If we are to imagine architecture as a user interface, designers should have strategies to feature the occupant perspective as an integral part of the design process. Below is a methodology to inorporate the user perspective as a primary force in the design process, as well as a reinrterpretation of some of the strategies for effective UIs from Everett N. McKay’s book, UI is Communication, modified for architectural design applications.
As we move towards a future where digital interfaces, artificial intelligence, and augmented reality begin to infiltrate our architectural world, architects would be wise to study the communicative values of what they design. User Interface (UI*) design methodologies, culled from various approaches to digital media design, may offer architects insight about how to create designs that communicate directly with occupants. By utilizing geometric configurations that elicit specific feelings and actions from occupants, architects can harness the cognitive processing of users in a similar manner as achieved in sophisticated UI designs.
What inspires us when we see art? What makes something visually appealing? How does a viewer perceive an object’s significance? I’ve been trying to discover the components of how we view art, and how that translates into how we feel about architecture. With mounting client pressures and professional standards that focus architectural designs on pragmatic issues – such as program, building codes, the environment, circulation, economic values – how does an architect defend the need for beauty and pleasure, and is that an important defense?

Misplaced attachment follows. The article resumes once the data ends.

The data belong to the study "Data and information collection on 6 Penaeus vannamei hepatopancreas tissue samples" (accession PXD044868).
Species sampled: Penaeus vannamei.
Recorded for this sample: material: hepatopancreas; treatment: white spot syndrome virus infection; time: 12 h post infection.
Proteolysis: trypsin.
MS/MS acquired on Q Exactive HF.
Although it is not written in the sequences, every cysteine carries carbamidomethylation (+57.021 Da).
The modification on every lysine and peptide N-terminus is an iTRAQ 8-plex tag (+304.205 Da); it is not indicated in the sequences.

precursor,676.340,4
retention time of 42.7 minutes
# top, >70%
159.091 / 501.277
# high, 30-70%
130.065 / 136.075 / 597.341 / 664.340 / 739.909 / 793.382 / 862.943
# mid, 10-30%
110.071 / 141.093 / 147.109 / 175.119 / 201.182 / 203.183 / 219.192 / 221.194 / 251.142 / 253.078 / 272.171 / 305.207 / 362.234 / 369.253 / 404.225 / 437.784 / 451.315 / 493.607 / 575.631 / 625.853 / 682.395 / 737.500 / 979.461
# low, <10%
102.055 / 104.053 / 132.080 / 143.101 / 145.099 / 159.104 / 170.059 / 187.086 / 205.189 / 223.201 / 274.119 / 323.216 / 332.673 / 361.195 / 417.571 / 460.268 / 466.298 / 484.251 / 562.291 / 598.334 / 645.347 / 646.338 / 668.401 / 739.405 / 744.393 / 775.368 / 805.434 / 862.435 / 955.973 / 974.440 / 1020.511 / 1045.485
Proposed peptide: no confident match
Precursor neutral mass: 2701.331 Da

The Architect’s Brain, by Harry Francis Mallgrave, is primarily concerned with explaining the process by which we humans categorize our spatial environment, and how neurological wiring leads us to interpret our surroundings mostly through metaphor (rather than literal).
Richard Neutra’s seminal publication on designing for human comfort, Survival Through Design, was first published in 1954. His observations are surprisingly applicable and rarely seem dated, considering the lapse of 60+ years. It is surprising though, how little work has been accomplished since the first publication, on studying how to create architecture more responsive to the human condition and neurological processing.
” ANFA is undertaking the research to show how our brains mechanically identify with our surroundings. By understanding the neurological processes involved with how spatial information is processed, the idea is that Architects would be better equipped to design responsive, navigable, comfortable, buildings.”Read More